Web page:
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How to Learn a Language and a Culture

Dealienation:
Thoughts on Culture Acquisition in Language Learning

Dr. Orville Boyd Jenkins

In culture acquisition, the foundational theme for me is sharing experiences.  Common "culture" derives from shared experiences.  Much of a newcomer's alienness derives from the different set of shared experiences between the home society and the host society.

To "close the gap" with those of another society – to become dealienized, or dealienated (Dr. Donald Larson's word)– the newcomer must share certain key experiences that members of the host society have shared.  One term for a program of orientation that facilitates in-community culture learning is Entry Orientation.

Entry Orientation
A major purpose of an Entry Orientation program, it seems to me, is to make sure that the process of dealienation and acculturation begins.  Entry Orientation should facilitate and require that certain miniexperiences occur, in the culture and society.  This series of experiences, encounters, and communication events builds a cultural context for the newcomer.

Cognitive Culture and Experience
This cultural context and foundational set of experiences provides the "model" from which the newcomer creates a cognitive culture similar to that of the locals.  However, this takes time, since the member of the host society have had several years, built on decades and centuries of group experience.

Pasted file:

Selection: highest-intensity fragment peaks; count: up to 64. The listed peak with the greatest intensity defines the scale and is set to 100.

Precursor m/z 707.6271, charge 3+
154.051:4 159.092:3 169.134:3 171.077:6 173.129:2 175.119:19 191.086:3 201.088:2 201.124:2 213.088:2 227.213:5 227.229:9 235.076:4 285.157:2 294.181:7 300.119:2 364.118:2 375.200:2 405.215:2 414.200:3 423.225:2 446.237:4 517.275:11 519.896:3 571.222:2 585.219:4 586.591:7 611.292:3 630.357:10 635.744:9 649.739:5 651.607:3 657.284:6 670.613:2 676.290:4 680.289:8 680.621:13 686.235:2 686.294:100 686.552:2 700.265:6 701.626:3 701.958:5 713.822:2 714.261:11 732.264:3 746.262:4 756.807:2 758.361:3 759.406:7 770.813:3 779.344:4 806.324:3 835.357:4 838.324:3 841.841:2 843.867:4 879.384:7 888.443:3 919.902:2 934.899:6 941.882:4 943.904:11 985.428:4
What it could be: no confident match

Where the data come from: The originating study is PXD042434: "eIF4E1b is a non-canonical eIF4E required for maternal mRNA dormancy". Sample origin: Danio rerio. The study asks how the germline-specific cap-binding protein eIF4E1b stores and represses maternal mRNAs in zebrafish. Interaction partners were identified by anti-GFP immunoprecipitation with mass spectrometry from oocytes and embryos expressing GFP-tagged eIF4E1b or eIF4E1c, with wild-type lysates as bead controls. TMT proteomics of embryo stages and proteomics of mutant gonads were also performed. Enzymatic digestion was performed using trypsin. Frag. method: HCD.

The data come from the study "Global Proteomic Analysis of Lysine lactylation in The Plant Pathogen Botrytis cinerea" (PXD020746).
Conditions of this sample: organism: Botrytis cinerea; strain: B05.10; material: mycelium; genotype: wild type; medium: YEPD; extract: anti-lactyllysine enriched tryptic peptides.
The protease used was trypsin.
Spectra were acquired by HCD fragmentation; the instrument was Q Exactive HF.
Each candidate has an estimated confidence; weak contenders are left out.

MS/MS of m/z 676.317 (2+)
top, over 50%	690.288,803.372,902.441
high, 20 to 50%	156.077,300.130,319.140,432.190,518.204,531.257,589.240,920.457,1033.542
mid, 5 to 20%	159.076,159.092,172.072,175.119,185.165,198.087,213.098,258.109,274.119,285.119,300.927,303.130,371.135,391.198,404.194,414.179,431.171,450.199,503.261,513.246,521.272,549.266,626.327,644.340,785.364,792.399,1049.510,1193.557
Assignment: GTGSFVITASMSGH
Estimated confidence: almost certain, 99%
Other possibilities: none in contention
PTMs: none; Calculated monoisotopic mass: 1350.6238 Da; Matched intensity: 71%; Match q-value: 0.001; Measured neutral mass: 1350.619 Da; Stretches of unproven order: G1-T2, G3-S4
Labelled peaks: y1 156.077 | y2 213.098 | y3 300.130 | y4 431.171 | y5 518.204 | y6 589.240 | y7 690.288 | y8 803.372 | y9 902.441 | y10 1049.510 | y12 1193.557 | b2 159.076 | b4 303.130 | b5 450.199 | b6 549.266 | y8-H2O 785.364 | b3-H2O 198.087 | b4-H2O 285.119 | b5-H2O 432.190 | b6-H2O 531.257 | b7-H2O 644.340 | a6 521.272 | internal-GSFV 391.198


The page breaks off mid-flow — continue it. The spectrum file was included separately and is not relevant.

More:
A part of the dealienation process is also being involved in experiences that are not only experienced differently, but that are actually different from the home culture.

The process of dealienation is fostered by the sequence of situations in Larson’s book Guidelines for Barefoot Language Learning, which is based on a fairly universal pattern of human society and communication.  This enables the newcomer to share some similar experiences with the host people in the way that the host people have shared them.

Social Knowledge
In 1984 I helped facilitate a training conference for cultural orientation coordinators in Africa. One work group of this conference produced a practical manual for use by companies to provide their foreign workers with initial training in African culture.  This manual, called Getting Acquainted with Your New Home, provides practical, reportable investigation assignments in the community.

This manual fosters the practical process of cultural acquisition, or dealienation, helping the foreigner become competent, knowledgeable and comfortable in the new country, culture and language.  It guides the new personnel in experiencing the local culture as learners and systematically experiencing common situations in the society.  This includes investigation into cultural worldview, beliefs and social practices, learning these from the people themselves, not just formal authorities or happenstance.

Getting Acquainted focuses on practical matters foreigners should know and provides guidance on investigating the local social, government and economic spheres.

Social Skill